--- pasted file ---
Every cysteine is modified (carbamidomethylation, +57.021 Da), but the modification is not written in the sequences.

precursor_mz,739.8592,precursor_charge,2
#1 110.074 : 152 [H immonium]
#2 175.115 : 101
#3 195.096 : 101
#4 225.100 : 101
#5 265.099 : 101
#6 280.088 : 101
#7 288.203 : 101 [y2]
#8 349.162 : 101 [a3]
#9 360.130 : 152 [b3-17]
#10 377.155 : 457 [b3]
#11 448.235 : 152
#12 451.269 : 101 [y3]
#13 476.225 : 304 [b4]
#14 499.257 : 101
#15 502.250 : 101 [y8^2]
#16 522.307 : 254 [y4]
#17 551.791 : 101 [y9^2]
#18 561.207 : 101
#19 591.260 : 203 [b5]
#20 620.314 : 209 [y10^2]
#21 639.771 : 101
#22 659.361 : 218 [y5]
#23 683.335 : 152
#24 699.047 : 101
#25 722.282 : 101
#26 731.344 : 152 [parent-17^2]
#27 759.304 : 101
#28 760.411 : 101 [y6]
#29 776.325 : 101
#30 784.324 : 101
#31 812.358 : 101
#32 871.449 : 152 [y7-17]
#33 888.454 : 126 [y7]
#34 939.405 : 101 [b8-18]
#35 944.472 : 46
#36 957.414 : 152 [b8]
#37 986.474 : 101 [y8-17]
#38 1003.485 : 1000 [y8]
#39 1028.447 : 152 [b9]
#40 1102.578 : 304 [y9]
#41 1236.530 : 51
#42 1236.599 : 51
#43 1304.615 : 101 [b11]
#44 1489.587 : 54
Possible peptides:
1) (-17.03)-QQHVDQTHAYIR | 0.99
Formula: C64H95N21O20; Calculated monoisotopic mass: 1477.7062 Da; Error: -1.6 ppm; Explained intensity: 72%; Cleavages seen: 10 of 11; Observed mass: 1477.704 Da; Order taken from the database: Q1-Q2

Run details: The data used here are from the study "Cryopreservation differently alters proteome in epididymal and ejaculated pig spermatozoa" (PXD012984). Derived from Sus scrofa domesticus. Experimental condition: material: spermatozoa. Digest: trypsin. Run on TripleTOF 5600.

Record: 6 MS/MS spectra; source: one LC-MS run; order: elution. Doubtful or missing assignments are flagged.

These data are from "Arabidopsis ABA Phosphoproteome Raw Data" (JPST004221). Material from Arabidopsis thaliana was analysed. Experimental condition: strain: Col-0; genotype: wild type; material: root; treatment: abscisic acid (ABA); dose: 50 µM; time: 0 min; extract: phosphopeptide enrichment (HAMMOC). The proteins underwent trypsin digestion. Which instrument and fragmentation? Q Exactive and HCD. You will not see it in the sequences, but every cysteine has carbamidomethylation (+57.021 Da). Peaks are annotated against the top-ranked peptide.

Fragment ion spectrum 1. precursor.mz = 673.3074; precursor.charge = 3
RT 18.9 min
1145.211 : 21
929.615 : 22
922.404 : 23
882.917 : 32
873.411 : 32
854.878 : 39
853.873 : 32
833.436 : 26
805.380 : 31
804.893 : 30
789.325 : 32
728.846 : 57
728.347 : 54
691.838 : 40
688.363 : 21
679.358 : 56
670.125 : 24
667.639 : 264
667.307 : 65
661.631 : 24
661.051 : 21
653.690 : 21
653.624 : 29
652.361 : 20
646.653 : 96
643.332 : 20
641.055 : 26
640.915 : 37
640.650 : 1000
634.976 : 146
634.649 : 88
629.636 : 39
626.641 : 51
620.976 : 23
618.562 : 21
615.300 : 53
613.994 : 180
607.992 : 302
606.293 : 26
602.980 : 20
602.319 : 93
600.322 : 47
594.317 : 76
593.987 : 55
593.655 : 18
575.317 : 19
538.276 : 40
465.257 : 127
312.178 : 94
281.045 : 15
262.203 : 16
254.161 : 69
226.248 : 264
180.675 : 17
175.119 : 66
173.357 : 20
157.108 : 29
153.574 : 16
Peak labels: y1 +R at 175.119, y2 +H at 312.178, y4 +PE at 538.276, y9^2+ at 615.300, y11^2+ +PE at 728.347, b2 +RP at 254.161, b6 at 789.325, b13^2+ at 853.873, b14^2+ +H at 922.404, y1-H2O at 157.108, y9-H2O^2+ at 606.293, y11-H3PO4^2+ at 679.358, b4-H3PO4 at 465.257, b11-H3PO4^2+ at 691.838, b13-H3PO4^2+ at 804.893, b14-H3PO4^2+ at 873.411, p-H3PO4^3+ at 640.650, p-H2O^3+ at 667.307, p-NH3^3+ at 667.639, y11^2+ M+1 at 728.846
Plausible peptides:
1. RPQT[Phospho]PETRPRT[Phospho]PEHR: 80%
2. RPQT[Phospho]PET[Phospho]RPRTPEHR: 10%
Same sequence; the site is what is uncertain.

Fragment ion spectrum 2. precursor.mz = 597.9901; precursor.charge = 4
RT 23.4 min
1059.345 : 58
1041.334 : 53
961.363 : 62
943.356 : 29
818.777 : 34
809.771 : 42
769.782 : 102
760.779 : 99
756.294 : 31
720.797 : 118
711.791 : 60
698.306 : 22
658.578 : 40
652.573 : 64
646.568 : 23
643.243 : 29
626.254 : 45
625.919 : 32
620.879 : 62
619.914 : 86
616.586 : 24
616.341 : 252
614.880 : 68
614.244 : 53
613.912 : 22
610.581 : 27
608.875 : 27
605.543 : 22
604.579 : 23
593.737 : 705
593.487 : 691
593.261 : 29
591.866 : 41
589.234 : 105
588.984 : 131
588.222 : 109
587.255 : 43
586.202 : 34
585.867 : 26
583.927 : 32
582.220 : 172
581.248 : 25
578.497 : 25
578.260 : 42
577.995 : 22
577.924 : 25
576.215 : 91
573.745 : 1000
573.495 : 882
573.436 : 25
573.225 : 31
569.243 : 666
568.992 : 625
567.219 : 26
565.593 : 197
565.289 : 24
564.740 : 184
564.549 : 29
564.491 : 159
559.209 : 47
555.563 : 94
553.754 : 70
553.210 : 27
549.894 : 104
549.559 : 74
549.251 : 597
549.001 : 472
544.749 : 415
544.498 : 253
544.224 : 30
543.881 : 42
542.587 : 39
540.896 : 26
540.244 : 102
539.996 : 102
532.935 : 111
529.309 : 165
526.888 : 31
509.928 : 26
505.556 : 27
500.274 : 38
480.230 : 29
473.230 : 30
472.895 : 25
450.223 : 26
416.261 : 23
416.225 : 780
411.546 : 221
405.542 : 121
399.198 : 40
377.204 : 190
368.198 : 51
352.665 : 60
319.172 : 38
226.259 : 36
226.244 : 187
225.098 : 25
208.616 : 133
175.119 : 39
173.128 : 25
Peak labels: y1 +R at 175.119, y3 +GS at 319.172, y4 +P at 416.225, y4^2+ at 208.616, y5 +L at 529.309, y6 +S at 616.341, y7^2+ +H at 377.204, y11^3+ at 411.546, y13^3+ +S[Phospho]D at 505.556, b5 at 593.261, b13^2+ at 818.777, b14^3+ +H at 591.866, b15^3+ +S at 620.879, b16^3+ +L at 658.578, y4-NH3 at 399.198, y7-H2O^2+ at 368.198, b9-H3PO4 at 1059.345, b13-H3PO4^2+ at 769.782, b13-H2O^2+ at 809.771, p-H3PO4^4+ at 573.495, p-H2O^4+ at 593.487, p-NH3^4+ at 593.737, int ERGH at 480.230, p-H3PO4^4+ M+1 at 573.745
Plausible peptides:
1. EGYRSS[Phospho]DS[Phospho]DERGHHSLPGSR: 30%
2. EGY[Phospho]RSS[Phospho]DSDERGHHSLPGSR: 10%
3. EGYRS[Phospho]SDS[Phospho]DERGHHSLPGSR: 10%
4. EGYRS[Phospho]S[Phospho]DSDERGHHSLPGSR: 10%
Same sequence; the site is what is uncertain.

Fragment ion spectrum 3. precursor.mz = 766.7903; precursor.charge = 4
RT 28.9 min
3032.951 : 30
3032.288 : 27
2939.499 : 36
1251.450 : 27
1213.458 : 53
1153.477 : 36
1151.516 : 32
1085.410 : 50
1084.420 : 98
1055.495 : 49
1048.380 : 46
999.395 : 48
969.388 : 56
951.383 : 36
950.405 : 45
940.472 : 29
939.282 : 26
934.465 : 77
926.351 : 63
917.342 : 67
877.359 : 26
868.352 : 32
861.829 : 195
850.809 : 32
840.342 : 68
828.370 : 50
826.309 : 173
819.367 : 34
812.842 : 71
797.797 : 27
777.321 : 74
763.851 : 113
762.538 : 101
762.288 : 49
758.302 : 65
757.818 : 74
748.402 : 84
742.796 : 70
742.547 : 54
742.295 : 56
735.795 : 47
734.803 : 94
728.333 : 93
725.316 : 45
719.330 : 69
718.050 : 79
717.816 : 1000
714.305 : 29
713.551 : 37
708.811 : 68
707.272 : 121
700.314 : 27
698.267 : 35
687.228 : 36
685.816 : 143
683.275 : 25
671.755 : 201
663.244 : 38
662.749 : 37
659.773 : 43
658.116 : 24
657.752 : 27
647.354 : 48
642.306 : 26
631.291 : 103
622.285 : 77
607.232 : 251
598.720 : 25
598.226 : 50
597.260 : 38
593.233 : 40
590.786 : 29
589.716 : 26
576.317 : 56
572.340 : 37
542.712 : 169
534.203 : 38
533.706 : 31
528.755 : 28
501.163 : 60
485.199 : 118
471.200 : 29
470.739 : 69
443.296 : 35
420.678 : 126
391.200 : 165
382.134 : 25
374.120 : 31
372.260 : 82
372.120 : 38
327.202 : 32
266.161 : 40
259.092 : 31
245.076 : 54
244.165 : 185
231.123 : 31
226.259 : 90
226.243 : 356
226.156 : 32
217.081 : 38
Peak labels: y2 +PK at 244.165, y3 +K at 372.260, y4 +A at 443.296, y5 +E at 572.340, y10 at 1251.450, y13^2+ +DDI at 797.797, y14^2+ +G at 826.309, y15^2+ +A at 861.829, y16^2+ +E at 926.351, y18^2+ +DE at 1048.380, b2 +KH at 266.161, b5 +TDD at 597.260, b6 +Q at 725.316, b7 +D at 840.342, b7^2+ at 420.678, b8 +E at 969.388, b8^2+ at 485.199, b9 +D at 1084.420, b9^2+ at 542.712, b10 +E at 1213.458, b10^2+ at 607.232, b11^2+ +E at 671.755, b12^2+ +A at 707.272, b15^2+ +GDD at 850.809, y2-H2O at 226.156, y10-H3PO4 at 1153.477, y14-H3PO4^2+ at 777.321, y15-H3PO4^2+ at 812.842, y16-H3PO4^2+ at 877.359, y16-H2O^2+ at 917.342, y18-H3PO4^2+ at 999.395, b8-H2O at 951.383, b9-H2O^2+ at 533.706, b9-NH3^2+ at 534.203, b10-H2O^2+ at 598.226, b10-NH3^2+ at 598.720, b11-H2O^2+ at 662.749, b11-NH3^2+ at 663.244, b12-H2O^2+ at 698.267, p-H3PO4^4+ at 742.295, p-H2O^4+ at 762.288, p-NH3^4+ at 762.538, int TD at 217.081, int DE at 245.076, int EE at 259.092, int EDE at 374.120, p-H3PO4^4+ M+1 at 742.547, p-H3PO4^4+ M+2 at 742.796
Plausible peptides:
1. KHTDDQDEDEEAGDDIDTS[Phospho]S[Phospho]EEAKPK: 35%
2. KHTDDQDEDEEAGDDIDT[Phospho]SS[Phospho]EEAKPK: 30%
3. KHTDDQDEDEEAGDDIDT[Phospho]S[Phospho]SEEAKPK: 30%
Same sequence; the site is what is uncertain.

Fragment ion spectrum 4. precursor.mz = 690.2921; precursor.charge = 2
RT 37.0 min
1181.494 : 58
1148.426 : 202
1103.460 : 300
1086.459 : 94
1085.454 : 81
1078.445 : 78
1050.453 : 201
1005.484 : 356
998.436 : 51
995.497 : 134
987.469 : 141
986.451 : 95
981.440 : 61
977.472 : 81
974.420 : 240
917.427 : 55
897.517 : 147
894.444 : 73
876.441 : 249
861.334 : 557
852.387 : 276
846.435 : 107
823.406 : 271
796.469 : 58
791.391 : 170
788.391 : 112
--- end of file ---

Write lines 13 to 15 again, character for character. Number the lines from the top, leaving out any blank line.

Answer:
#11 448.235 : 152
#12 451.269 : 101 [y3]
#13 476.225 : 304 [b4]